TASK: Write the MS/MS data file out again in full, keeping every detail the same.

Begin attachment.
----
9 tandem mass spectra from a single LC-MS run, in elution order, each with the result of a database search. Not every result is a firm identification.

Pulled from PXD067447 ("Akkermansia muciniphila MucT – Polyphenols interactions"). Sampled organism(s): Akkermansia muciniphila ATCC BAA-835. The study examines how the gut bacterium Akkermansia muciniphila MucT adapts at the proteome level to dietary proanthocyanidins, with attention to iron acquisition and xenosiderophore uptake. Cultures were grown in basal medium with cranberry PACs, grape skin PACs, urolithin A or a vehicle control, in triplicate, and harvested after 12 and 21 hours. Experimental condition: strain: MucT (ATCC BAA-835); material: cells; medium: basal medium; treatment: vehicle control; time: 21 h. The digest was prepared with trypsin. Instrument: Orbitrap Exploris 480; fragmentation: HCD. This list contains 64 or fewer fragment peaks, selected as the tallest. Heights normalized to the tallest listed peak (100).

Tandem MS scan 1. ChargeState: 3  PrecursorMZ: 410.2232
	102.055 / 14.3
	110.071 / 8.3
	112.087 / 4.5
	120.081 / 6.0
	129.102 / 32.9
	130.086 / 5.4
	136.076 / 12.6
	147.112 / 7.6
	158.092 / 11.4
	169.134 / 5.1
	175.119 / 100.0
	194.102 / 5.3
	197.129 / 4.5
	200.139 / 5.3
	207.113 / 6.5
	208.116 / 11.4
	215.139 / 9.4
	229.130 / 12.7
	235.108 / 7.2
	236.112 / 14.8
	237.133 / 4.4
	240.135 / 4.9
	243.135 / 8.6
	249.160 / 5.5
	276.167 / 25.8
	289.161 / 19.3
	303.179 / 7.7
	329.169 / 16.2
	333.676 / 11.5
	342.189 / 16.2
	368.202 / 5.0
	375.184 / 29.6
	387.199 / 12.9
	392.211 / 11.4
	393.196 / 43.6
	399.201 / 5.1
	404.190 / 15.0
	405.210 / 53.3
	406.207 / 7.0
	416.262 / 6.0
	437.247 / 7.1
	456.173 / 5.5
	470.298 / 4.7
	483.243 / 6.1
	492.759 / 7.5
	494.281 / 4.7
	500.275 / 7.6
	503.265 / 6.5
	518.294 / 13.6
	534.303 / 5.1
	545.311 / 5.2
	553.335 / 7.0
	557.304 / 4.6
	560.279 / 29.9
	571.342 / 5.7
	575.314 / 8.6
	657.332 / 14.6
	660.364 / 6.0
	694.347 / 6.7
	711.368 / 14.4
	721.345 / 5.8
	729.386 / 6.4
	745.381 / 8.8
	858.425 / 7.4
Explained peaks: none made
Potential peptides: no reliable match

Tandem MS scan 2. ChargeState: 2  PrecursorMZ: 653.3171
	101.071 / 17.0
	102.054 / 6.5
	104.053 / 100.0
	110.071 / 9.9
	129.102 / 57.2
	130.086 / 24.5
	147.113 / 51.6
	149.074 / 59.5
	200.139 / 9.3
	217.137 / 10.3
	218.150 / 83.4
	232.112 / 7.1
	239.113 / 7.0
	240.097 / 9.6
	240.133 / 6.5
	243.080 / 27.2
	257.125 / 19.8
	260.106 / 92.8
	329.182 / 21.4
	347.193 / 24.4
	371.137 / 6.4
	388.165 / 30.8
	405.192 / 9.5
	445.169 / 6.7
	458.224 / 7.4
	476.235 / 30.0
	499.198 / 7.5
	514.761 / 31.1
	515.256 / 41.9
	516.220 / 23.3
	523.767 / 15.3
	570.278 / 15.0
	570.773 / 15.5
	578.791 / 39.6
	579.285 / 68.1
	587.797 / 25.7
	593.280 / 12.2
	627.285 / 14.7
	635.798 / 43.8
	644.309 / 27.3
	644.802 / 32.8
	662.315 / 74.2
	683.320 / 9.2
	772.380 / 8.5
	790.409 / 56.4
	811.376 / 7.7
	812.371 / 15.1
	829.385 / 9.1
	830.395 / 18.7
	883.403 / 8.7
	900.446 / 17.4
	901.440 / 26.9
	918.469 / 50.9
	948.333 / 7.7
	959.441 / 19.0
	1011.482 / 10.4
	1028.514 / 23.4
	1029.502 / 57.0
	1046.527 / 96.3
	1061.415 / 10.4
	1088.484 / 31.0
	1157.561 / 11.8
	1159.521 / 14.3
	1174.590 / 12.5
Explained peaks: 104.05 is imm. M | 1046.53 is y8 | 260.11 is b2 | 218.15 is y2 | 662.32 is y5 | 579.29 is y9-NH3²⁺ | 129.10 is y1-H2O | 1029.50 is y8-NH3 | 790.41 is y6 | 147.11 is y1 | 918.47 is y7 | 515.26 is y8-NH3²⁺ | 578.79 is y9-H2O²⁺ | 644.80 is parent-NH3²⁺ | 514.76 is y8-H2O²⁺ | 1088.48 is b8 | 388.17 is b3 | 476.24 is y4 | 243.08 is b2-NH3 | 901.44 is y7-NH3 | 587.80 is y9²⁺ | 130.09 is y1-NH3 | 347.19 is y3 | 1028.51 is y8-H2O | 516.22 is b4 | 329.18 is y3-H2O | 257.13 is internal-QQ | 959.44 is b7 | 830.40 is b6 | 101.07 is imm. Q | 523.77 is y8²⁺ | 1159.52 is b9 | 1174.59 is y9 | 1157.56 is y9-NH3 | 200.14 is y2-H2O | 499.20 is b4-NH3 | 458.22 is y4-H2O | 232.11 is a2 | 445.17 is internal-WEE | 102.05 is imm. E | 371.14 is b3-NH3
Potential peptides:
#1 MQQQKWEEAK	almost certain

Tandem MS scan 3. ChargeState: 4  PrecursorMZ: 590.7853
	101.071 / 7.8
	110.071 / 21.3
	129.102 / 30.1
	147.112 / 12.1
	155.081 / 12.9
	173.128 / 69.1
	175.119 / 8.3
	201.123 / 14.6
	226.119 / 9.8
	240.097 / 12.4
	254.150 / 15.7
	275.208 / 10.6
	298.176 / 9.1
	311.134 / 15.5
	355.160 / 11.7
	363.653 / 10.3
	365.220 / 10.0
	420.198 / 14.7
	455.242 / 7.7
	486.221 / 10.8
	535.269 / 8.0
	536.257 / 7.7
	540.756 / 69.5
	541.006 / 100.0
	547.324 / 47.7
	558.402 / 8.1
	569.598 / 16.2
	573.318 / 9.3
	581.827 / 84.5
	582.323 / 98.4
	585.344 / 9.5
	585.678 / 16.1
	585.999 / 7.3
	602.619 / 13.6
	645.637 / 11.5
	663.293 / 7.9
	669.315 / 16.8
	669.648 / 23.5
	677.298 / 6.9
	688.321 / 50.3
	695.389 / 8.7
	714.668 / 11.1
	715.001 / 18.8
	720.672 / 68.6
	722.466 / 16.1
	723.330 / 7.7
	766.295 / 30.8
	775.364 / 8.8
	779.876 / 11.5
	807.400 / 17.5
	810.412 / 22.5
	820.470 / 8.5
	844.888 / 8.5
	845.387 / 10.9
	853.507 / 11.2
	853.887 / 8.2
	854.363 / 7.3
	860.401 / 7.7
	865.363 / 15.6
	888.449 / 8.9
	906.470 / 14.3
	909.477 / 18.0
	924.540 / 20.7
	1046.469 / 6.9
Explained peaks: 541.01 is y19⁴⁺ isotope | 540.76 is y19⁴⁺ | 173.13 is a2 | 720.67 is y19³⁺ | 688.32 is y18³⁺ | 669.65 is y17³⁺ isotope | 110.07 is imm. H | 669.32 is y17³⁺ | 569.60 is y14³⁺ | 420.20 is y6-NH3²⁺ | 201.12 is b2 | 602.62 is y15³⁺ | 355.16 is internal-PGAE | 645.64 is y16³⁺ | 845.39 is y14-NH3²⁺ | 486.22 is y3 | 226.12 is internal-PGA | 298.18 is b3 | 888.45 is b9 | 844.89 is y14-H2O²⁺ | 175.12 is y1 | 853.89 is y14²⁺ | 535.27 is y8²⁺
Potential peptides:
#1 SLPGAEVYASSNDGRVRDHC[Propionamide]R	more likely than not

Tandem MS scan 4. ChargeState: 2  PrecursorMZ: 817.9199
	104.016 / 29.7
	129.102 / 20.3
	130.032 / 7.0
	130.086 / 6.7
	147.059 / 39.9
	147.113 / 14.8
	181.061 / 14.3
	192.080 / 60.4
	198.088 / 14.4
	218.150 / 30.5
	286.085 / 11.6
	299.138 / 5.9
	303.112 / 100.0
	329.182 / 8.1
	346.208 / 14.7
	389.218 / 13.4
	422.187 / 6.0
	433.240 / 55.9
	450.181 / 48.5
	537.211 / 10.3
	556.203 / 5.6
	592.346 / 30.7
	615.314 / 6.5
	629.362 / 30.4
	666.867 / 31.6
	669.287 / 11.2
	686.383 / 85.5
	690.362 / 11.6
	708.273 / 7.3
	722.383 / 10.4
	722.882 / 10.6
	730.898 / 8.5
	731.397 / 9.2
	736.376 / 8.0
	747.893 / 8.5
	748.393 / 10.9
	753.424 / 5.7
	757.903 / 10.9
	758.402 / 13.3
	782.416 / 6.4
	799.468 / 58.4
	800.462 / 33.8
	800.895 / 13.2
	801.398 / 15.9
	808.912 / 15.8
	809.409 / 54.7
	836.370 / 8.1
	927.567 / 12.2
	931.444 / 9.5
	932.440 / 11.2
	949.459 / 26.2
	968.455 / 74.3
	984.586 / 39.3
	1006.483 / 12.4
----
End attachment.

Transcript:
9 tandem mass spectra from a single LC-MS run, in elution order, each with the result of a database search. Not every result is a firm identification.

Pulled from PXD067447 ("Akkermansia muciniphila MucT – Polyphenols interactions"). Sampled organism(s): Akkermansia muciniphila ATCC BAA-835. The study examines how the gut bacterium Akkermansia muciniphila MucT adapts at the proteome level to dietary proanthocyanidins, with attention to iron acquisition and xenosiderophore uptake. Cultures were grown in basal medium with cranberry PACs, grape skin PACs, urolithin A or a vehicle control, in triplicate, and harvested after 12 and 21 hours. Experimental condition: strain: MucT (ATCC BAA-835); material: cells; medium: basal medium; treatment: vehicle control; time: 21 h. The digest was prepared with trypsin. Instrument: Orbitrap Exploris 480; fragmentation: HCD. This list contains 64 or fewer fragment peaks, selected as the tallest. Heights normalized to the tallest listed peak (100).

Tandem MS scan 1. ChargeState: 3  PrecursorMZ: 410.2232
	102.055 / 14.3
	110.071 / 8.3
	112.087 / 4.5
	120.081 / 6.0
	129.102 / 32.9
	130.086 / 5.4
	136.076 / 12.6
	147.112 / 7.6
	158.092 / 11.4
	169.134 / 5.1
	175.119 / 100.0
	194.102 / 5.3
	197.129 / 4.5
	200.139 / 5.3
	207.113 / 6.5
	208.116 / 11.4
	215.139 / 9.4
	229.130 / 12.7
	235.108 / 7.2
	236.112 / 14.8
	237.133 / 4.4
	240.135 / 4.9
	243.135 / 8.6
	249.160 / 5.5
	276.167 / 25.8
	289.161 / 19.3
	303.179 / 7.7
	329.169 / 16.2
	333.676 / 11.5
	342.189 / 16.2
	368.202 / 5.0
	375.184 / 29.6
	387.199 / 12.9
	392.211 / 11.4
	393.196 / 43.6
	399.201 / 5.1
	404.190 / 15.0
	405.210 / 53.3
	406.207 / 7.0
	416.262 / 6.0
	437.247 / 7.1
	456.173 / 5.5
	470.298 / 4.7
	483.243 / 6.1
	492.759 / 7.5
	494.281 / 4.7
	500.275 / 7.6
	503.265 / 6.5
	518.294 / 13.6
	534.303 / 5.1
	545.311 / 5.2
	553.335 / 7.0
	557.304 / 4.6
	560.279 / 29.9
	571.342 / 5.7
	575.314 / 8.6
	657.332 / 14.6
	660.364 / 6.0
	694.347 / 6.7
	711.368 / 14.4
	721.345 / 5.8
	729.386 / 6.4
	745.381 / 8.8
	858.425 / 7.4
Explained peaks: none made
Potential peptides: no reliable match

Tandem MS scan 2. ChargeState: 2  PrecursorMZ: 653.3171
	101.071 / 17.0
	102.054 / 6.5
	104.053 / 100.0
	110.071 / 9.9
	129.102 / 57.2
	130.086 / 24.5
	147.113 / 51.6
	149.074 / 59.5
	200.139 / 9.3
	217.137 / 10.3
	218.150 / 83.4
	232.112 / 7.1
	239.113 / 7.0
	240.097 / 9.6
	240.133 / 6.5
	243.080 / 27.2
	257.125 / 19.8
	260.106 / 92.8
	329.182 / 21.4
	347.193 / 24.4
	371.137 / 6.4
	388.165 / 30.8
	405.192 / 9.5
	445.169 / 6.7
	458.224 / 7.4
	476.235 / 30.0
	499.198 / 7.5
	514.761 / 31.1
	515.256 / 41.9
	516.220 / 23.3
	523.767 / 15.3
	570.278 / 15.0
	570.773 / 15.5
	578.791 / 39.6
	579.285 / 68.1
	587.797 / 25.7
	593.280 / 12.2
	627.285 / 14.7
	635.798 / 43.8
	644.309 / 27.3
	644.802 / 32.8
	662.315 / 74.2
	683.320 / 9.2
	772.380 / 8.5
	790.409 / 56.4
	811.376 / 7.7
	812.371 / 15.1
	829.385 / 9.1
	830.395 / 18.7
	883.403 / 8.7
	900.446 / 17.4
	901.440 / 26.9
	918.469 / 50.9
	948.333 / 7.7
	959.441 / 19.0
	1011.482 / 10.4
	1028.514 / 23.4
	1029.502 / 57.0
	1046.527 / 96.3
	1061.415 / 10.4
	1088.484 / 31.0
	1157.561 / 11.8
	1159.521 / 14.3
	1174.590 / 12.5
Explained peaks: 104.05 is imm. M | 1046.53 is y8 | 260.11 is b2 | 218.15 is y2 | 662.32 is y5 | 579.29 is y9-NH3²⁺ | 129.10 is y1-H2O | 1029.50 is y8-NH3 | 790.41 is y6 | 147.11 is y1 | 918.47 is y7 | 515.26 is y8-NH3²⁺ | 578.79 is y9-H2O²⁺ | 644.80 is parent-NH3²⁺ | 514.76 is y8-H2O²⁺ | 1088.48 is b8 | 388.17 is b3 | 476.24 is y4 | 243.08 is b2-NH3 | 901.44 is y7-NH3 | 587.80 is y9²⁺ | 130.09 is y1-NH3 | 347.19 is y3 | 1028.51 is y8-H2O | 516.22 is b4 | 329.18 is y3-H2O | 257.13 is internal-QQ | 959.44 is b7 | 830.40 is b6 | 101.07 is imm. Q | 523.77 is y8²⁺ | 1159.52 is b9 | 1174.59 is y9 | 1157.56 is y9-NH3 | 200.14 is y2-H2O | 499.20 is b4-NH3 | 458.22 is y4-H2O | 232.11 is a2 | 445.17 is internal-WEE | 102.05 is imm. E | 371.14 is b3-NH3
Potential peptides:
#1 MQQQKWEEAK	almost certain

Tandem MS scan 3. ChargeState: 4  PrecursorMZ: 590.7853
	101.071 / 7.8
	110.071 / 21.3
	129.102 / 30.1
	147.112 / 12.1
	155.081 / 12.9
	173.128 / 69.1
	175.119 / 8.3
	201.123 / 14.6
	226.119 / 9.8
	240.097 / 12.4
	254.150 / 15.7
	275.208 / 10.6
	298.176 / 9.1
	311.134 / 15.5
	355.160 / 11.7
	363.653 / 10.3
	365.220 / 10.0
	420.198 / 14.7
	455.242 / 7.7
	486.221 / 10.8
	535.269 / 8.0
	536.257 / 7.7
	540.756 / 69.5
	541.006 / 100.0
	547.324 / 47.7
	558.402 / 8.1
	569.598 / 16.2
	573.318 / 9.3
	581.827 / 84.5
	582.323 / 98.4
	585.344 / 9.5
	585.678 / 16.1
	585.999 / 7.3
	602.619 / 13.6
	645.637 / 11.5
	663.293 / 7.9
	669.315 / 16.8
	669.648 / 23.5
	677.298 / 6.9
	688.321 / 50.3
	695.389 / 8.7
	714.668 / 11.1
	715.001 / 18.8
	720.672 / 68.6
	722.466 / 16.1
	723.330 / 7.7
	766.295 / 30.8
	775.364 / 8.8
	779.876 / 11.5
	807.400 / 17.5
	810.412 / 22.5
	820.470 / 8.5
	844.888 / 8.5
	845.387 / 10.9
	853.507 / 11.2
	853.887 / 8.2
	854.363 / 7.3
	860.401 / 7.7
	865.363 / 15.6
	888.449 / 8.9
	906.470 / 14.3
	909.477 / 18.0
	924.540 / 20.7
	1046.469 / 6.9
Explained peaks: 541.01 is y19⁴⁺ isotope | 540.76 is y19⁴⁺ | 173.13 is a2 | 720.67 is y19³⁺ | 688.32 is y18³⁺ | 669.65 is y17³⁺ isotope | 110.07 is imm. H | 669.32 is y17³⁺ | 569.60 is y14³⁺ | 420.20 is y6-NH3²⁺ | 201.12 is b2 | 602.62 is y15³⁺ | 355.16 is internal-PGAE | 645.64 is y16³⁺ | 845.39 is y14-NH3²⁺ | 486.22 is y3 | 226.12 is internal-PGA | 298.18 is b3 | 888.45 is b9 | 844.89 is y14-H2O²⁺ | 175.12 is y1 | 853.89 is y14²⁺ | 535.27 is y8²⁺
Potential peptides:
#1 SLPGAEVYASSNDGRVRDHC[Propionamide]R	more likely than not

Tandem MS scan 4. ChargeState: 2  PrecursorMZ: 817.9199
	104.016 / 29.7
	129.102 / 20.3
	130.032 / 7.0
	130.086 / 6.7
	147.059 / 39.9
	147.113 / 14.8
	181.061 / 14.3
	192.080 / 60.4
	198.088 / 14.4
	218.150 / 30.5
	286.085 / 11.6
	299.138 / 5.9
	303.112 / 100.0
	329.182 / 8.1
	346.208 / 14.7
	389.218 / 13.4
	422.187 / 6.0
	433.240 / 55.9
	450.181 / 48.5
	537.211 / 10.3
	556.203 / 5.6
	592.346 / 30.7
	615.314 / 6.5
	629.362 / 30.4
	666.867 / 31.6
	669.287 / 11.2
	686.383 / 85.5
	690.362 / 11.6
	708.273 / 7.3
	722.383 / 10.4
	722.882 / 10.6
	730.898 / 8.5
	731.397 / 9.2
	736.376 / 8.0
	747.893 / 8.5
	748.393 / 10.9
	753.424 / 5.7
	757.903 / 10.9
	758.402 / 13.3
	782.416 / 6.4
	799.468 / 58.4
	800.462 / 33.8
	800.895 / 13.2
	801.398 / 15.9
	808.912 / 15.8
	809.409 / 54.7
	836.370 / 8.1
	927.567 / 12.2
	931.444 / 9.5
	932.440 / 11.2
	949.459 / 26.2
	968.455 / 74.3
	984.586 / 39.3
	1006.483 / 12.4